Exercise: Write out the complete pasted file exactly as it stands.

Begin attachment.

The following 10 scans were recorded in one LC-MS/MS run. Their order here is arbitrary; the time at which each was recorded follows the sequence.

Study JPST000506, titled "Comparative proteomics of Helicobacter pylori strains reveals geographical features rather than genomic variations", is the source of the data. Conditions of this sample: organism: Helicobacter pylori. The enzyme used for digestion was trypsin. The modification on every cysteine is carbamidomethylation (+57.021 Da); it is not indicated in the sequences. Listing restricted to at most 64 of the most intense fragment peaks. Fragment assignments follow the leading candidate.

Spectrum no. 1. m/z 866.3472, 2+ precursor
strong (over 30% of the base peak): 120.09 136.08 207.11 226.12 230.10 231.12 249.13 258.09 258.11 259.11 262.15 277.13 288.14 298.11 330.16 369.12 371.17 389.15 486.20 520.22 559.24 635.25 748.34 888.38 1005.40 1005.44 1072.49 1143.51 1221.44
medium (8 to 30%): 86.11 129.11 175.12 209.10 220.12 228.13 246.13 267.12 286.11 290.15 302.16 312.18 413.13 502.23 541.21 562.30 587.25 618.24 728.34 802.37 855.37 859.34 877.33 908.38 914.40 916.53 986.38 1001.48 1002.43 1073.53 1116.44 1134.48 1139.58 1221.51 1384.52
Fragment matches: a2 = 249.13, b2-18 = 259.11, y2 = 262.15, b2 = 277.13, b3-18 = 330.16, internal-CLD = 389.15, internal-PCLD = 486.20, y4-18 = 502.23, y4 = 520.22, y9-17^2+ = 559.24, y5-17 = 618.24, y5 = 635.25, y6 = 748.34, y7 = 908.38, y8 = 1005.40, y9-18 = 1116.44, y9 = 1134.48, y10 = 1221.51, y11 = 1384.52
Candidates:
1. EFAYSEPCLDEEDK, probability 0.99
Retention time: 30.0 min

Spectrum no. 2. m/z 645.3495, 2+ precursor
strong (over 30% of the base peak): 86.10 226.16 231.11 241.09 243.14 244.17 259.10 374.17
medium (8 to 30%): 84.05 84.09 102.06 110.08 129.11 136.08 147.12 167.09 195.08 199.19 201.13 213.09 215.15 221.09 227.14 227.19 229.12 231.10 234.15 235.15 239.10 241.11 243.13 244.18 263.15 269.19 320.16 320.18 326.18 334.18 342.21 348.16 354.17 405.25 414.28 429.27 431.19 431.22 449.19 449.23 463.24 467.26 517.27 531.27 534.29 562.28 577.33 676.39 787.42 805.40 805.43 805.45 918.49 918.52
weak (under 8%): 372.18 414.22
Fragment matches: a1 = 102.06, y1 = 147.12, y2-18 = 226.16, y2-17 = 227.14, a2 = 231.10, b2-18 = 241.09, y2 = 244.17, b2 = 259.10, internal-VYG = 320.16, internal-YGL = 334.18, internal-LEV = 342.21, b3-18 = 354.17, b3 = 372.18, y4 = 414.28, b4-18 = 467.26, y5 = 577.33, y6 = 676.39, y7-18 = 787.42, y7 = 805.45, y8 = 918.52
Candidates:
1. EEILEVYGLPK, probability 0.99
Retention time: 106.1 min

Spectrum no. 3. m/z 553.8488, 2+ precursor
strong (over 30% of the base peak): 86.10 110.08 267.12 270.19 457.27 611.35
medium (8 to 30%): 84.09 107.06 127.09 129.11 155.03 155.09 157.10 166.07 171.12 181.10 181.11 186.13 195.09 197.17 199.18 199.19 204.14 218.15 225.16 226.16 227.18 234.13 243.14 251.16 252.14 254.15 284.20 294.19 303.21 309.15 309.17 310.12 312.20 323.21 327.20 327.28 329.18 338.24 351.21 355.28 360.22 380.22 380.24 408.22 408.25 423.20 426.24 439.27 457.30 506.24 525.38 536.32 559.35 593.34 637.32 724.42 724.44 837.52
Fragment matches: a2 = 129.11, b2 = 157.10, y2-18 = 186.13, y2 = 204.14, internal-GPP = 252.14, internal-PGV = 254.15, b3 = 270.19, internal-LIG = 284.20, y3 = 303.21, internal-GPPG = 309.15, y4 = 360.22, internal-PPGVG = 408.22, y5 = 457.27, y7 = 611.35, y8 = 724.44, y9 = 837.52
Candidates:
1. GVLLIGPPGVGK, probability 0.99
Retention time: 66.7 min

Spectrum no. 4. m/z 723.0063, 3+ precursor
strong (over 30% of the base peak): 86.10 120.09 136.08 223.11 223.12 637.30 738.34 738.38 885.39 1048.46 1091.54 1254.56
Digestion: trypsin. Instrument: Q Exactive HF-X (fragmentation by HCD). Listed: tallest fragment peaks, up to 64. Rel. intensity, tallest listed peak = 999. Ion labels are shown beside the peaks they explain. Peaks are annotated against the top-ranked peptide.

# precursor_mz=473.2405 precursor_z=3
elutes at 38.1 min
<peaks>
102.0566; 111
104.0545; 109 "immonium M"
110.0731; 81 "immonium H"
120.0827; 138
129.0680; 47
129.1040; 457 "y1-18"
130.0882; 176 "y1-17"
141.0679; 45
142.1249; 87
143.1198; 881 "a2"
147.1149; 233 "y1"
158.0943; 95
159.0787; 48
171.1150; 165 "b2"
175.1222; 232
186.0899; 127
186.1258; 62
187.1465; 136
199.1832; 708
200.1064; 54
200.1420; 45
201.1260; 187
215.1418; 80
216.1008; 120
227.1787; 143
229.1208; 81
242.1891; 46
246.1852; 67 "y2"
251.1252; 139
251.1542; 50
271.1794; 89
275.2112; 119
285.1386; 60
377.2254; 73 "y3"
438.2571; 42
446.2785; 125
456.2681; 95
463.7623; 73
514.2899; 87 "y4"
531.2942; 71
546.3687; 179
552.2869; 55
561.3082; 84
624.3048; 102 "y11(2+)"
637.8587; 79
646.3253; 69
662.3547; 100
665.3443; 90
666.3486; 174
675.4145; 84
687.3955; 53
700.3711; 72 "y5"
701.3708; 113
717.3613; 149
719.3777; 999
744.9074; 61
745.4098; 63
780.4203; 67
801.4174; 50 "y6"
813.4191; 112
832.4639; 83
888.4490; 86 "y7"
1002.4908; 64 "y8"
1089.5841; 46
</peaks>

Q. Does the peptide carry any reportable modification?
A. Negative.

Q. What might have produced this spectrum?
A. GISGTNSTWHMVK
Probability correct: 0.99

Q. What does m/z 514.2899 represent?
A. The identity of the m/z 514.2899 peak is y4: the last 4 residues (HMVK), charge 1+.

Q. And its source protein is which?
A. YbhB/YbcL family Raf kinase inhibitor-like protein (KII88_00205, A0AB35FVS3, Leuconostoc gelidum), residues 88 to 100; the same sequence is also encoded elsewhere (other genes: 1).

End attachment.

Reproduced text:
The following 10 scans were recorded in one LC-MS/MS run. Their order here is arbitrary; the time at which each was recorded follows the sequence.

Study JPST000506, titled "Comparative proteomics of Helicobacter pylori strains reveals geographical features rather than genomic variations", is the source of the data. Conditions of this sample: organism: Helicobacter pylori. The enzyme used for digestion was trypsin. The modification on every cysteine is carbamidomethylation (+57.021 Da); it is not indicated in the sequences. Listing restricted to at most 64 of the most intense fragment peaks. Fragment assignments follow the leading candidate.

Spectrum no. 1. m/z 866.3472, 2+ precursor
strong (over 30% of the base peak): 120.09 136.08 207.11 226.12 230.10 231.12 249.13 258.09 258.11 259.11 262.15 277.13 288.14 298.11 330.16 369.12 371.17 389.15 486.20 520.22 559.24 635.25 748.34 888.38 1005.40 1005.44 1072.49 1143.51 1221.44
medium (8 to 30%): 86.11 129.11 175.12 209.10 220.12 228.13 246.13 267.12 286.11 290.15 302.16 312.18 413.13 502.23 541.21 562.30 587.25 618.24 728.34 802.37 855.37 859.34 877.33 908.38 914.40 916.53 986.38 1001.48 1002.43 1073.53 1116.44 1134.48 1139.58 1221.51 1384.52
Fragment matches: a2 = 249.13, b2-18 = 259.11, y2 = 262.15, b2 = 277.13, b3-18 = 330.16, internal-CLD = 389.15, internal-PCLD = 486.20, y4-18 = 502.23, y4 = 520.22, y9-17^2+ = 559.24, y5-17 = 618.24, y5 = 635.25, y6 = 748.34, y7 = 908.38, y8 = 1005.40, y9-18 = 1116.44, y9 = 1134.48, y10 = 1221.51, y11 = 1384.52
Candidates:
1. EFAYSEPCLDEEDK, probability 0.99
Retention time: 30.0 min

Spectrum no. 2. m/z 645.3495, 2+ precursor
strong (over 30% of the base peak): 86.10 226.16 231.11 241.09 243.14 244.17 259.10 374.17
medium (8 to 30%): 84.05 84.09 102.06 110.08 129.11 136.08 147.12 167.09 195.08 199.19 201.13 213.09 215.15 221.09 227.14 227.19 229.12 231.10 234.15 235.15 239.10 241.11 243.13 244.18 263.15 269.19 320.16 320.18 326.18 334.18 342.21 348.16 354.17 405.25 414.28 429.27 431.19 431.22 449.19 449.23 463.24 467.26 517.27 531.27 534.29 562.28 577.33 676.39 787.42 805.40 805.43 805.45 918.49 918.52
weak (under 8%): 372.18 414.22
Fragment matches: a1 = 102.06, y1 = 147.12, y2-18 = 226.16, y2-17 = 227.14, a2 = 231.10, b2-18 = 241.09, y2 = 244.17, b2 = 259.10, internal-VYG = 320.16, internal-YGL = 334.18, internal-LEV = 342.21, b3-18 = 354.17, b3 = 372.18, y4 = 414.28, b4-18 = 467.26, y5 = 577.33, y6 = 676.39, y7-18 = 787.42, y7 = 805.45, y8 = 918.52
Candidates:
1. EEILEVYGLPK, probability 0.99
Retention time: 106.1 min

Spectrum no. 3. m/z 553.8488, 2+ precursor
strong (over 30% of the base peak): 86.10 110.08 267.12 270.19 457.27 611.35
medium (8 to 30%): 84.09 107.06 127.09 129.11 155.03 155.09 157.10 166.07 171.12 181.10 181.11 186.13 195.09 197.17 199.18 199.19 204.14 218.15 225.16 226.16 227.18 234.13 243.14 251.16 252.14 254.15 284.20 294.19 303.21 309.15 309.17 310.12 312.20 323.21 327.20 327.28 329.18 338.24 351.21 355.28 360.22 380.22 380.24 408.22 408.25 423.20 426.24 439.27 457.30 506.24 525.38 536.32 559.35 593.34 637.32 724.42 724.44 837.52
Fragment matches: a2 = 129.11, b2 = 157.10, y2-18 = 186.13, y2 = 204.14, internal-GPP = 252.14, internal-PGV = 254.15, b3 = 270.19, internal-LIG = 284.20, y3 = 303.21, internal-GPPG = 309.15, y4 = 360.22, internal-PPGVG = 408.22, y5 = 457.27, y7 = 611.35, y8 = 724.44, y9 = 837.52
Candidates:
1. GVLLIGPPGVGK, probability 0.99
Retention time: 66.7 min

Spectrum no. 4. m/z 723.0063, 3+ precursor
strong (over 30% of the base peak): 86.10 120.09 136.08 223.11 223.12 637.30 738.34 738.38 885.39 1048.46 1091.54 1254.56
Digestion: trypsin. Instrument: Q Exactive HF-X (fragmentation by HCD). Listed: tallest fragment peaks, up to 64. Rel. intensity, tallest listed peak = 999. Ion labels are shown beside the peaks they explain. Peaks are annotated against the top-ranked peptide.

# precursor_mz=473.2405 precursor_z=3
elutes at 38.1 min
<peaks>
102.0566; 111
104.0545; 109 "immonium M"
110.0731; 81 "immonium H"
120.0827; 138
129.0680; 47
129.1040; 457 "y1-18"
130.0882; 176 "y1-17"
141.0679; 45
142.1249; 87
143.1198; 881 "a2"
147.1149; 233 "y1"
158.0943; 95
159.0787; 48
171.1150; 165 "b2"
175.1222; 232
186.0899; 127
186.1258; 62
187.1465; 136
199.1832; 708
200.1064; 54
200.1420; 45
201.1260; 187
215.1418; 80
216.1008; 120
227.1787; 143
229.1208; 81
242.1891; 46
246.1852; 67 "y2"
251.1252; 139
251.1542; 50
271.1794; 89
275.2112; 119
285.1386; 60
377.2254; 73 "y3"
438.2571; 42
446.2785; 125
456.2681; 95
463.7623; 73
514.2899; 87 "y4"
531.2942; 71
546.3687; 179
552.2869; 55
561.3082; 84
624.3048; 102 "y11(2+)"
637.8587; 79
646.3253; 69
662.3547; 100
665.3443; 90
666.3486; 174
675.4145; 84
687.3955; 53
700.3711; 72 "y5"
701.3708; 113
717.3613; 149
719.3777; 999
744.9074; 61
745.4098; 63
780.4203; 67
801.4174; 50 "y6"
813.4191; 112
832.4639; 83
888.4490; 86 "y7"
1002.4908; 64 "y8"
1089.5841; 46
</peaks>

Q. Does the peptide carry any reportable modification?
A. Negative.

Q. What might have produced this spectrum?
A. GISGTNSTWHMVK
Probability correct: 0.99

Q. What does m/z 514.2899 represent?
A. The identity of the m/z 514.2899 peak is y4: the last 4 residues (HMVK), charge 1+.

Q. And its source protein is which?
A. YbhB/YbcL family Raf kinase inhibitor-like protein (KII88_00205, A0AB35FVS3, Leuconostoc gelidum), residues 88 to 100; the same sequence is also encoded elsewhere (other genes: 1).